If you’re looking for a filling, high-protein, fiber-rich breakfast option, we got you covered with this delicious apple avocado PB smoothie recipe.
Green Goddess Smoothie
- ½ avocado
- 1 small green apple
- 1 large handful of spinach
- 4-ounces of plain greek yogurt
- 1 tsp of honey
- ½-1 cup of reduced fat milk (or milk of choice)
- 1 scoop organic peanut butter powder
- ½ to 1 cup of ice
- Optional: 1 tsp of chia or flaxseeds
- Blend ingredients together in a high powered blender until smooth.
- Add more ice or water to achieve desired consistency.
- Calories: 433
- Fat: 15g
- Total Carbohydrates: 50g
- Fiber: 12g
- Protein: 27g
Why is Protein Vital for Breakfast?
Protein is one of the most satiating macronutrients. Starting your day with a hearty dose of protein can set you up to meet your protein needs with ease throughout the day, an important thing to consider for those who are very active, as well as quell any possible desire to snack between meals.
In fact, many research studies have found that consuming a protein-rich breakfast can help you eat less throughout the day. Aim to choose a breakfast that contains at least 20 grams of high-quality protein from sources such as meat, fish, poultry, dairy, or eggs [1, 2, 3].
How Much Protein Can I Absorb at Once?
While protein is important, you can consume too much. Experts believe your body can only absorb a certain amount of protein at one sitting.
According to research, it’s estimated that the body best utilizes between 20-25 grams of protein within a 1-2 hour period. Anything beyond that may be used for extra energy or stored as fat.
For those who are trying to build muscle mass, research suggests there may be a limited amount that can be utilized during muscle protein synthesis. Therefore, consuming very large doses of protein post-workout may not be giving you the results you’re looking for .
Instead, experts recommend spreading out protein intake throughout the day to optimize protein absorption. It’s also a lot easier on your digestion compared to consuming a large dose of protein in one sitting.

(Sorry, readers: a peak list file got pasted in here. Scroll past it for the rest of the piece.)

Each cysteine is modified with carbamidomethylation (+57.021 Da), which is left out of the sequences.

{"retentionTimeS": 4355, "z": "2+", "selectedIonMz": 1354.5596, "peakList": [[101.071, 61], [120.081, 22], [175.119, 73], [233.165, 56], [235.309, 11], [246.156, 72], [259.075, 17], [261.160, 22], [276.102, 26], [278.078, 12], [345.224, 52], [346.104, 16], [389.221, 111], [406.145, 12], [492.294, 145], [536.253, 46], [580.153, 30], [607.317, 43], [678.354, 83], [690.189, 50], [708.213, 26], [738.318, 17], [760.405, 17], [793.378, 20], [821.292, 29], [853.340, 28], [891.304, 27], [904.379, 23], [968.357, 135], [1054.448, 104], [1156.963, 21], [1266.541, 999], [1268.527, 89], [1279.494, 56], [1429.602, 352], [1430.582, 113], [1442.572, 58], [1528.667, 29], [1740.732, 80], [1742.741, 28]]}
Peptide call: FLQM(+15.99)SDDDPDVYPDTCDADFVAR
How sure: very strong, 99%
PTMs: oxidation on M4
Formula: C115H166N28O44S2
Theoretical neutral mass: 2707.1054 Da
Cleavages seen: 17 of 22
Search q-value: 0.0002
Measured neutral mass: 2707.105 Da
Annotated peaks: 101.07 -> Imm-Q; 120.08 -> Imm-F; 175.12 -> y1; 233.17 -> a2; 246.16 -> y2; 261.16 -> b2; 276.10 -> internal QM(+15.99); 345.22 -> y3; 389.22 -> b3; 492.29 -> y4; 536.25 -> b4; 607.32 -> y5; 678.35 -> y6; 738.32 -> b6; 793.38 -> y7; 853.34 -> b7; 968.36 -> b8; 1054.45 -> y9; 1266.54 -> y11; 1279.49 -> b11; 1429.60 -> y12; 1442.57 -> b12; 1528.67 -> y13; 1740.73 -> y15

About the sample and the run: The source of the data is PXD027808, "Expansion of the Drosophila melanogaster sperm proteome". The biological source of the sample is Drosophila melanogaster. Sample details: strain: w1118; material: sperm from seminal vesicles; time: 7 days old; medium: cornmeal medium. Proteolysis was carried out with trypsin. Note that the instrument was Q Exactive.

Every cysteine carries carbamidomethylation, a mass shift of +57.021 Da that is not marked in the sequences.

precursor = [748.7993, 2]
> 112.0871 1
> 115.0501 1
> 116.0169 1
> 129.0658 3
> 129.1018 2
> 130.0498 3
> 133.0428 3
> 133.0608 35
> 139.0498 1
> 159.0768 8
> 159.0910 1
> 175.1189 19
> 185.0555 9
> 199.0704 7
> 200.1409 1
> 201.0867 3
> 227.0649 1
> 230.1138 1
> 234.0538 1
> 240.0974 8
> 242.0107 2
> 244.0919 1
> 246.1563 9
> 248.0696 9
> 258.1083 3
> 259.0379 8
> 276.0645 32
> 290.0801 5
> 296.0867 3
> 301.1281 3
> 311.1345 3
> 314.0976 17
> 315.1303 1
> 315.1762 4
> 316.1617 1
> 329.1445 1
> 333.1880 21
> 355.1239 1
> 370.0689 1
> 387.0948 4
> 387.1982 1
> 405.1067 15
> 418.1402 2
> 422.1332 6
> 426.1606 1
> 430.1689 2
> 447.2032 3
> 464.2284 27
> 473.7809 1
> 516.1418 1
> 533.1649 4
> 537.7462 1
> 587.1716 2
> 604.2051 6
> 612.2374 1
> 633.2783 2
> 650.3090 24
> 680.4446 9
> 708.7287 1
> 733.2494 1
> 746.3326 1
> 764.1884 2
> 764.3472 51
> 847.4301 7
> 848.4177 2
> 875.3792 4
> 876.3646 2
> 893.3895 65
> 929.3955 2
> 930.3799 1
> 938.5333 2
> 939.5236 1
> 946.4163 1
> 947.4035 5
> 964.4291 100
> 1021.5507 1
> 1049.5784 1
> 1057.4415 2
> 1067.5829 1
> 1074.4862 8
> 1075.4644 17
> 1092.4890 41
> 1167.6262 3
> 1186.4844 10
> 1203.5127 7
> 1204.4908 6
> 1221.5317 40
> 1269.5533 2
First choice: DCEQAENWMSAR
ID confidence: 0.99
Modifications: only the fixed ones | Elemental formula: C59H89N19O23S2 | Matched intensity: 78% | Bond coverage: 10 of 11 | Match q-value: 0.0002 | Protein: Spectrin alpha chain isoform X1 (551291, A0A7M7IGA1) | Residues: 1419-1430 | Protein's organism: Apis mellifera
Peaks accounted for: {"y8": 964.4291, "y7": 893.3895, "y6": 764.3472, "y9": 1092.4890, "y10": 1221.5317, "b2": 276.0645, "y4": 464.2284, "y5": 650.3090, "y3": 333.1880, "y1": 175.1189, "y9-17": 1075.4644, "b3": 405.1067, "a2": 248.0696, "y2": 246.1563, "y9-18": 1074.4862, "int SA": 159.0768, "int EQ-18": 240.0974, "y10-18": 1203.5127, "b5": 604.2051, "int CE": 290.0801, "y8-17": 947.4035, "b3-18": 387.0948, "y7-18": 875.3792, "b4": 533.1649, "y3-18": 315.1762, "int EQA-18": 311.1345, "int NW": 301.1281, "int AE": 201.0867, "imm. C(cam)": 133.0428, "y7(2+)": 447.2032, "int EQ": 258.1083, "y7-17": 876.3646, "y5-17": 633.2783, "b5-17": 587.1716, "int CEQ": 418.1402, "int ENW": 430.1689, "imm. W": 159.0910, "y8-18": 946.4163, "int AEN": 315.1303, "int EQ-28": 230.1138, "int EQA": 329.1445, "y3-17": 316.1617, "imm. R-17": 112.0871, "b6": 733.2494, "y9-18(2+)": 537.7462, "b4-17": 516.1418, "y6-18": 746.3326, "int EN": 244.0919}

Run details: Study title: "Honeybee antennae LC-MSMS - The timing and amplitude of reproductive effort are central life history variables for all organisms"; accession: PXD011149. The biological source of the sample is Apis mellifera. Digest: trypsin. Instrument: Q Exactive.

Protein, Satiety, and Weight Management
Because protein promotes satiety, a high-protein diet is often recommended for those looking to lose weight.
Your body uses more energy to break down protein during digestion compared to other macronutrients. It also keeps you feeling full for longer by enhancing satiety hormones, which can reduce the incidences of overeating throughout the day .
While the current recommendation for protein intake for the average healthy adult is 10-35% of their total calories, one study found that adults who increased their protein to 25% of their total calories experienced significantly reduced late night snacking and obsessive thoughts about food by over 50% .
Protein is also believed to be essential for weight management after weight loss. In fact, many studies found that those who increased protein intake post-weight loss were less likely to gain the weight back compared to those who didn’t [7, 8, 9].
Why is Fiber Important for a Healthy Weight?
Fiber is another essential component in maintaining a healthy weight. Fibers are non-digestible carbohydrates that can act as bulking agents (soluble fiber) or increase transit time in the gut (insoluble fiber) depending on the type.
Some research has determined that soluble fiber may be particularly helpful in losing and maintaining a healthy weight. Soluble fiber can increase satiety by slowing digestion and gastric emptying, therefore reducing overall calorie intake throughout the day .
How Much Fiber Do I Need Daily?
It is recommended that adults consume between 25-38 grams of fiber per day. Ideally this will include a mixture of both soluble and insoluble fiber sources .
Be sure to spread your fiber intake out evenly throughout the day and avoid consuming it all in one go as this can result in gastrointestinal discomfort.
If you are looking for packaged items that are a good source of fiber, look for products that contain at least 5 grams per serving.
What Foods Are the Best Source of Fiber?
You can find rich sources of fiber in fruits, vegetables, whole grains, beans, legumes, nuts, and seeds.
Some good sources of soluble fiber include beans (such as black beans, kidney beans, and lima beans), brussel sprouts, avocados, sweet potatoes, broccoli, pears, apricots, apples, seeds (such as flax seeds and sunflower seeds), and oats.
Insoluble fibers can be found in whole grains, wheat bran, couscous, some beans and lentils, some nuts and seeds, root vegetables (such as carrots, potatoes, and parsnips), celery, and cucumbers.